It always seems to come as a shock to new staff at the student health clinic on my campus when I stroll up and say, “I need a smear test”. It may have something to do with the fact that they’ve managed to lose the results of my last two and are wondering why I don’t just find the cash to go to a clinic with competent record-keepers, but it’s probably rather more to do with my attitude.
Maybe it’s because I read Sandra Coney’s The Unfortunate Experiment at age 11 (my parents were not good at finding secure hiding places for the books they deemed unsuitable for me), maybe it’s just a result of a long teenagehood getting progressively more and more exasperated at bullshit ads implying that it’s not only normal but desirable that women find their own menstrual blood icky, but in any case I’ve turned into the kind of woman who refuses to be squeamish about a total stranger examining my cervix up close and personal.
This comes as a shock to the clinic staff; apparently university students aren’t meant to be blase about sex-related things. The only problem, then, is that they simultaneously manage to think that and to also assume that almost every female patient they see is potentially pregnant. A friend of mine refuses to go there these days, because she’s so sick of them assessing her hair colour, dress sense and personality and judging her medical status on that (“I think we need to do a pregnancy test”) instead of her actual symptoms (hello, nearly-undiagnosed severe ear infection).
This is not an isolated problem. And it’s not really a surprise to me that these kind of attitudes exist: the medical community is no likelier than any other set of professions to be above the constant daily sexism of society. We do live in a world where bloggers like bluemilk think a list of FREE advice to medical specialists on improving their bedside manner is a necessary resource – and given my intro, the first point clearly does need to be made:
Cut out the silly baby talk – don’t refer to any part of my body as “the plumbing” or “the water works”. If you’re uncomfortable with anatomy then you’re in the wrong occupation. You would actually be empowering women and girls to use the correct terms for their anatomy.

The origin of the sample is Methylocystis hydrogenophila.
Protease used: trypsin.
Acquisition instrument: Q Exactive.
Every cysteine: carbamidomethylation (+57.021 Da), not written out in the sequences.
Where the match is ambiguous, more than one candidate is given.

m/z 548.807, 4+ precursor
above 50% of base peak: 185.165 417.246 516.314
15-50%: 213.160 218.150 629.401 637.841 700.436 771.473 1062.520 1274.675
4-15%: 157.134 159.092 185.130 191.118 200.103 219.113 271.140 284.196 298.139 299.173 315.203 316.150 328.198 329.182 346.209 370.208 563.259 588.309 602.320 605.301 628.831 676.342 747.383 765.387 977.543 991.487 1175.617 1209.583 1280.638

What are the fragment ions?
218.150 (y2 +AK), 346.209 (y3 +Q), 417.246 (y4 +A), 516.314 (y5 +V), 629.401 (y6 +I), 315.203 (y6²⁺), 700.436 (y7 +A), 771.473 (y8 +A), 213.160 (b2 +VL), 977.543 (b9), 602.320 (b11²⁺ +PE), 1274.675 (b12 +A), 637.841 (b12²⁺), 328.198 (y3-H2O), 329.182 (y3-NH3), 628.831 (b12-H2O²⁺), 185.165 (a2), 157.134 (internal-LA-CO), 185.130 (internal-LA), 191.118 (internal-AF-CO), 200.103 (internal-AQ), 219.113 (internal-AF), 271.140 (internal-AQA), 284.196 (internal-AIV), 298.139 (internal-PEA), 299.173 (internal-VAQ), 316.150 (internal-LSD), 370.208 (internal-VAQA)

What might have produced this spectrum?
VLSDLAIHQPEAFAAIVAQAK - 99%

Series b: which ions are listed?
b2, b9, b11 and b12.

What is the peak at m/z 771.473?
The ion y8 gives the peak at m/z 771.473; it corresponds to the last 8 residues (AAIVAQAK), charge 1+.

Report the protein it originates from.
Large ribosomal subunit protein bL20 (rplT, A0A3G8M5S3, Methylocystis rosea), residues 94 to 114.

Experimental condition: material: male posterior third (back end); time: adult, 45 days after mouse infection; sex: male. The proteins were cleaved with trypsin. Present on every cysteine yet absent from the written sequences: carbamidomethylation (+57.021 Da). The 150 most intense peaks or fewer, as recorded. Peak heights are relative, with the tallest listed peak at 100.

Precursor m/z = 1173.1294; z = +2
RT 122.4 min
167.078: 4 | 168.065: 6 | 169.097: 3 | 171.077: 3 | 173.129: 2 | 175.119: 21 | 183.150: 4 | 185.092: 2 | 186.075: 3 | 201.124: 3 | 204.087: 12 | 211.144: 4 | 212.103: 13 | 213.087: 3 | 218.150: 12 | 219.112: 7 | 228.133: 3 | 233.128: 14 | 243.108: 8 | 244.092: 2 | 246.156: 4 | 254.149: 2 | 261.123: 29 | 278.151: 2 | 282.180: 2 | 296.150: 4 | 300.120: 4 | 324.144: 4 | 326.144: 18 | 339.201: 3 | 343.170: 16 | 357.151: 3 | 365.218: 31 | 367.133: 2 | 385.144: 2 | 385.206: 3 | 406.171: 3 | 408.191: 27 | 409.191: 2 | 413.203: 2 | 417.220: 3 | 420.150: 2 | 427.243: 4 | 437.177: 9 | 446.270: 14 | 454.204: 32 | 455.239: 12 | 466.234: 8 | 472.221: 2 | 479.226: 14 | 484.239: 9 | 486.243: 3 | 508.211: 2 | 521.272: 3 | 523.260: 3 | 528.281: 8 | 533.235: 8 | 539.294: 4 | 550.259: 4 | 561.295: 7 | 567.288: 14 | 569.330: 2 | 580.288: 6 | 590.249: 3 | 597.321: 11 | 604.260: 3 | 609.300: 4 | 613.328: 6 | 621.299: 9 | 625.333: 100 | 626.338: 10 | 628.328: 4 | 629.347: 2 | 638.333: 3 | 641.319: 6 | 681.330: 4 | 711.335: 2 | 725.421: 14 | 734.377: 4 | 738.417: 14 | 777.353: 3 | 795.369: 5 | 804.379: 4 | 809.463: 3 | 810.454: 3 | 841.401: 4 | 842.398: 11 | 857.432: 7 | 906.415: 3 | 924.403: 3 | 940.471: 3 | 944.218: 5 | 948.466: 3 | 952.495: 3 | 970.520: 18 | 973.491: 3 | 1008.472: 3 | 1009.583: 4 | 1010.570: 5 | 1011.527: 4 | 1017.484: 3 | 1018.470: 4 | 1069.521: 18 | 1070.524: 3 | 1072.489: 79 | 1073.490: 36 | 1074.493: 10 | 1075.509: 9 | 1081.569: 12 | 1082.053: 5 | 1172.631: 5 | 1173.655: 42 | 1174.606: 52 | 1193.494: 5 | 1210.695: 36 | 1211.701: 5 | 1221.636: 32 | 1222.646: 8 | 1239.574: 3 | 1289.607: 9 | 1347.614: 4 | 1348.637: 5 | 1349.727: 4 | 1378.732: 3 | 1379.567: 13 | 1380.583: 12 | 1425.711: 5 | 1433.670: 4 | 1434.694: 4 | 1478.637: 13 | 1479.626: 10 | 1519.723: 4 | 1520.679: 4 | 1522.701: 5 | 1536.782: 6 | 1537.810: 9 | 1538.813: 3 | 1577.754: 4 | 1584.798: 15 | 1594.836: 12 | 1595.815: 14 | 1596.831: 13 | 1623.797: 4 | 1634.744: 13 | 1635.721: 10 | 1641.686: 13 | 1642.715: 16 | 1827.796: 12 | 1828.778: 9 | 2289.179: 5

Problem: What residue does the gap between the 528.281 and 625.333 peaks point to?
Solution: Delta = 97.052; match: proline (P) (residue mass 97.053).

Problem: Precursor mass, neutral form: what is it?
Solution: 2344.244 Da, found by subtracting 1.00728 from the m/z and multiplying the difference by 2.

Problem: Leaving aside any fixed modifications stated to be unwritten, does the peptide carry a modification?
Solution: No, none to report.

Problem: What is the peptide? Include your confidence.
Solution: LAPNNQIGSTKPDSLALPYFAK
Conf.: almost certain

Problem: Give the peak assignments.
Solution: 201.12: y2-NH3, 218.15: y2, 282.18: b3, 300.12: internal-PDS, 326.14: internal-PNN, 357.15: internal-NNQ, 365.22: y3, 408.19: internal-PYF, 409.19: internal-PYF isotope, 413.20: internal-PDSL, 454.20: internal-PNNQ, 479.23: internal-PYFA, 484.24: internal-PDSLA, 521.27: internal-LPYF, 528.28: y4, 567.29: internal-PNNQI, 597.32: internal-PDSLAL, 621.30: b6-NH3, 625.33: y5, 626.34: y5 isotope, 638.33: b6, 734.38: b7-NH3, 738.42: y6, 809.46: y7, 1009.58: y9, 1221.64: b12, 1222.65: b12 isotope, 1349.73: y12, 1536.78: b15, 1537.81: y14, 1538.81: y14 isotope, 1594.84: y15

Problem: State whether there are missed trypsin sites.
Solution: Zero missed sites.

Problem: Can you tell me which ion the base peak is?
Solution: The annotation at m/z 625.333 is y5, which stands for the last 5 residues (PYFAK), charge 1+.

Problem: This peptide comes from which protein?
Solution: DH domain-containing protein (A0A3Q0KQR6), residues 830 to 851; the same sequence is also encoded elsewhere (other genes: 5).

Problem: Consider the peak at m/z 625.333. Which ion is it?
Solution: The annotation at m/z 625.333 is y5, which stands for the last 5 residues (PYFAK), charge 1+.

But even given all this, Hoyden About Town’s post on Birthplans and Expectations had me smacking my head into hard objects. I really have no words (well, no polite words) to describe quite how statements like this, from a practising obstetrician, make me feel:
“My ideal birthplan:
The patient chooses the color of the baby’s room and the baby’s name.”
Though “DIE IN A FIRE” might come close.
What really, really gets me, though, is that this kind of rubbish is bad enough. It’s aggravating and exhausting knowing that I am not trusted to understand my own biology, that I am looked down on and condescended to by people I may well be forced to place trust in, if something were to go wrong with me or a member of my family … and I am a god-damned white, heterosexual woman.
It wasn’t until I took an interest paper last year on feminist science studies that my eyes were opened to how good I have it – and that’s such a horrible thing to say, how good I have it. Because I don’t have to incorporate a long and sordid history of unethical (to say the least) medical experimentation on my racial group into my mindset. My single disability only requires really strong reading lenses, not legal intervention to stop someone forcibly sterilizing me. When I get pregnant, I live in a country where I have access to the kind of medical care that means I won’t be one of 27 women dying in childbirth every day, because that’s CLEARLY a much better outcome than letting the silly things have abortions!
And all of these come down, in part at least, to attitudes. Attitudes about whose life (or what definition of “life”) is important, attitudes about how much people are worth (or how we’re defining “people”), attitudes about what people in general, and women in particular, are supposed to be/do – especially with our uteri. Which we’re not meant to know much about. Because they’re sacred icky.